As the leaves start to turn colors and begin their downward drift, we don our sweaters, smell the crispness in the air, and venture out to a cozy café for a taste of fall.
We know how fall makes us feel, but which flavors evoke those ineffable scents, sights, and memories? In other words, how can cafés capture the essence of autumn in a single cup? We asked three signature beverage specialists how to craft signature beverages that capture the taste of fall.
What Tastes Like Fall?
Up in Vancouver, BC, Stacey Lynden manages the cupping lab for Swiss Water Decaf, but before that, she spent many years working in cafés and roasteries. “I love making signature drinks,” she says. She’s also a three-time finalist in the Canadian National Coffee in Good Spirits beverage competition, which challenges competitors to design unique drinks combining coffee and liquor.
To craft warm, comforting fall drinks, she likes to take inspiration from classic fall foods and beverages to evoke autumnal experiences. “Drinks themed around apple pie, mulled wine, maple syrup, and figs are personal favorites for me,” she says. “Flavors of warm spices help us feel cozy and are a perfect fit for fall drinks. I like to think about what makes fall special for me and use that.”
Laura Clark of Kansas City, Missouri, just celebrated her 11th year in coffee and currently manages the café at Hotel Kansas City. She loves making fun and creative coffee- and tea-based drinks, taking inspiration from her favorite “cocktails, pastries, and the tasting notes of the coffees themselves.”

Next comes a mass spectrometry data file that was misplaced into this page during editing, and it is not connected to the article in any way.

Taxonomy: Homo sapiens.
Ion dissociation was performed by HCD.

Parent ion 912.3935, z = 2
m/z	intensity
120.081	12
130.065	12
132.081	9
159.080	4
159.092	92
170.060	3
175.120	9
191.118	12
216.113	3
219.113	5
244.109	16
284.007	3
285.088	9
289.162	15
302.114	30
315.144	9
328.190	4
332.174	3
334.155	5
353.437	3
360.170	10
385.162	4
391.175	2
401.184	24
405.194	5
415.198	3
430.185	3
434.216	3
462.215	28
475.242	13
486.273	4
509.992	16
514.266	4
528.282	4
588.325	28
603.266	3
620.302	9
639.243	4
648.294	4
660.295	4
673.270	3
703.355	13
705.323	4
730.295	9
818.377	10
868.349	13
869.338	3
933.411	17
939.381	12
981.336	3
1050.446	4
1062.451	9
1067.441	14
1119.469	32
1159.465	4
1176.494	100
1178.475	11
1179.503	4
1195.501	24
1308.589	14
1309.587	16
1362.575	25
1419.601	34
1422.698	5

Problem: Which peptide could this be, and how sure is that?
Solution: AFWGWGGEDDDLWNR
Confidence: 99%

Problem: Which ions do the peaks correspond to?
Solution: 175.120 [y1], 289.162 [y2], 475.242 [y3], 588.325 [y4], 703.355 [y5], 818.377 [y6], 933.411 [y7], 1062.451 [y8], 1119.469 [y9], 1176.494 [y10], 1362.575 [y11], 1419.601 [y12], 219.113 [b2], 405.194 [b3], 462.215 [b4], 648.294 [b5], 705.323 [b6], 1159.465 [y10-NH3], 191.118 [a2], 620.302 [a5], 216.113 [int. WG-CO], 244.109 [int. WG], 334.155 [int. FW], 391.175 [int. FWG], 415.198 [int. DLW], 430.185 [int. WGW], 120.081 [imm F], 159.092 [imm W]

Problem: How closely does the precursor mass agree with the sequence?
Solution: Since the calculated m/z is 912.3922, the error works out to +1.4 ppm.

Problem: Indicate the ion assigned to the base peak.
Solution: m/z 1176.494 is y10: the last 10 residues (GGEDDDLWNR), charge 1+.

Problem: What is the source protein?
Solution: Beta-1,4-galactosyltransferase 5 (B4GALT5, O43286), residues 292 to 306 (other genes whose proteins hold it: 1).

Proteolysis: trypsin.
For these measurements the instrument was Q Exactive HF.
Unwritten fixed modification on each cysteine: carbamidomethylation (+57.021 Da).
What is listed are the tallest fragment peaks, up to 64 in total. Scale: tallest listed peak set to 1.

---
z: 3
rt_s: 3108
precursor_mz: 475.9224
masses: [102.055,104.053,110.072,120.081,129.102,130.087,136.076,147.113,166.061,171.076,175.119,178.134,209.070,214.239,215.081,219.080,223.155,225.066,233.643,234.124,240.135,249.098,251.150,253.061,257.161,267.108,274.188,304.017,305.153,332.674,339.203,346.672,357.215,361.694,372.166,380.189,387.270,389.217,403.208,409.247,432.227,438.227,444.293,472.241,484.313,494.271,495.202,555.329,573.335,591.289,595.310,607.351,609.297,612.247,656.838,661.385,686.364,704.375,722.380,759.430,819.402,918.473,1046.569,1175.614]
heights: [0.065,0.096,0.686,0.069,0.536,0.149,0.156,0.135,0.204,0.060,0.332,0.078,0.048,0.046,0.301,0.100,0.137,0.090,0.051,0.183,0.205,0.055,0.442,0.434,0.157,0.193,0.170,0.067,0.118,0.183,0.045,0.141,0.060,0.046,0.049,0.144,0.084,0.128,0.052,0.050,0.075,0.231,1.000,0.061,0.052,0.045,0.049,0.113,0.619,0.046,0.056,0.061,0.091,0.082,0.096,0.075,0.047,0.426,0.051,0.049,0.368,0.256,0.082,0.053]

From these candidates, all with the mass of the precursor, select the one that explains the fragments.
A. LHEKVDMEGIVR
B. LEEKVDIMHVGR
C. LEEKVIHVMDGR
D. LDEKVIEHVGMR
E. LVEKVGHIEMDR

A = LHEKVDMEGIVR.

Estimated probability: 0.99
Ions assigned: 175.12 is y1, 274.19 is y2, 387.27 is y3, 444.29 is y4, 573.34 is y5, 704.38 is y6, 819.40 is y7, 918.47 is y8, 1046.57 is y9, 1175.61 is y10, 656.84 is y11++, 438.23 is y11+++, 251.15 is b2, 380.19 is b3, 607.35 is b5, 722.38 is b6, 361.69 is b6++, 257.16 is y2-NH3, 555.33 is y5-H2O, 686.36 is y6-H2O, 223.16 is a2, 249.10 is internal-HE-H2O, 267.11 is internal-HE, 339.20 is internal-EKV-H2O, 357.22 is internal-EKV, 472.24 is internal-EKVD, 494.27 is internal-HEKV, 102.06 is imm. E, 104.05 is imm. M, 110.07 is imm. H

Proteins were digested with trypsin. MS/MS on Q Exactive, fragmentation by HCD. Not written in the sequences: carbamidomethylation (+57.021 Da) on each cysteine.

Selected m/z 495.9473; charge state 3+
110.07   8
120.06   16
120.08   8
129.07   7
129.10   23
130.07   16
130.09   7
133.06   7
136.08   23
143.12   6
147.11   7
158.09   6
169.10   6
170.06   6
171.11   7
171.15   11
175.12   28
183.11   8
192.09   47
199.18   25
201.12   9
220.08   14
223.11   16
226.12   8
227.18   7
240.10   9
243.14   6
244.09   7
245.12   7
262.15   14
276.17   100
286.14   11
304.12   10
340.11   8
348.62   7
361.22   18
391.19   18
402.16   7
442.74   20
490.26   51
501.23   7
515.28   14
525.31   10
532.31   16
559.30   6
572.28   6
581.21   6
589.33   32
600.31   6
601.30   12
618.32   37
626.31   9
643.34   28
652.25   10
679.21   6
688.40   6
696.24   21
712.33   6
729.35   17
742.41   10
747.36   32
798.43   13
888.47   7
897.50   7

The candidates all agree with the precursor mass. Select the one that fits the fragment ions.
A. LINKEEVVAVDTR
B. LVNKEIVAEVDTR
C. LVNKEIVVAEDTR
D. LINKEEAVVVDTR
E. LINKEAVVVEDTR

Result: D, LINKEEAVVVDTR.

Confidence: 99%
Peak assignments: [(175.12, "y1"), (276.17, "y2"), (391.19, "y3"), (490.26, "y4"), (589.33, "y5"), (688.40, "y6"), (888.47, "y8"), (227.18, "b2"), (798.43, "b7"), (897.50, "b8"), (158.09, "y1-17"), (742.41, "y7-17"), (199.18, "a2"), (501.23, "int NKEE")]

Since Kansas City’s fall weather can be unpredictable, ranging from warm or freezing, she focuses on flavor rather than temperature to evoke the season. “For fall drinks, I generally go for spice-based flavors rather than focusing on hot drinks,” she says. For the last few years, she’s been into smoked syrups. “Right now, I’m working with our fine dining restaurant, The Town Company, on utilizing their hearth to create a smoked vanilla syrup. I am really excited to include the hearth in one of our syrups.”
When thinking about how to approach a fall sig bev, she focuses on three words: comfort, spices, and warmth. “Drinks or food items that come to mind are mulled wine, chocolate orange candies, apple cider, and pumpkin pie.” She recommends making creative changes to classics like the pumpkin spice latte. “Do we want to play with a spice combination, mix it into brown sugar, and serve it in a latte? Or do we want to change the pumpkin with butternut squash, acorn, or sweet potato?”
Mulled wine is another go-to for her. “Standard recipe is often a red wine, orange liqueur, oranges, cloves, cinnamon, star anise, and honey. Red wine often has notes of cherries, and another popular seasonal dessert is a cherry cordial, so what if we made a mulled wine syrup?” Getting creative with classics is a great starting point for any season.
Also in Kansas City, Kaylee Diane Melendez works at Monarch Coffee and is on the advisory committee of Go Fund Bean, a nonprofit that supports hourly coffee workers. “My beverage inspiration goes back to my roots,” she says. “I am Hispanic/Latinx, so many of my ideas come from my culture.” Growing up in Florida, fall was hot and humid. “Because of that, I love making some iced sig fall drinks that still incorporate some summer notes. For example, brown sugar, cinnamon, and citrus.”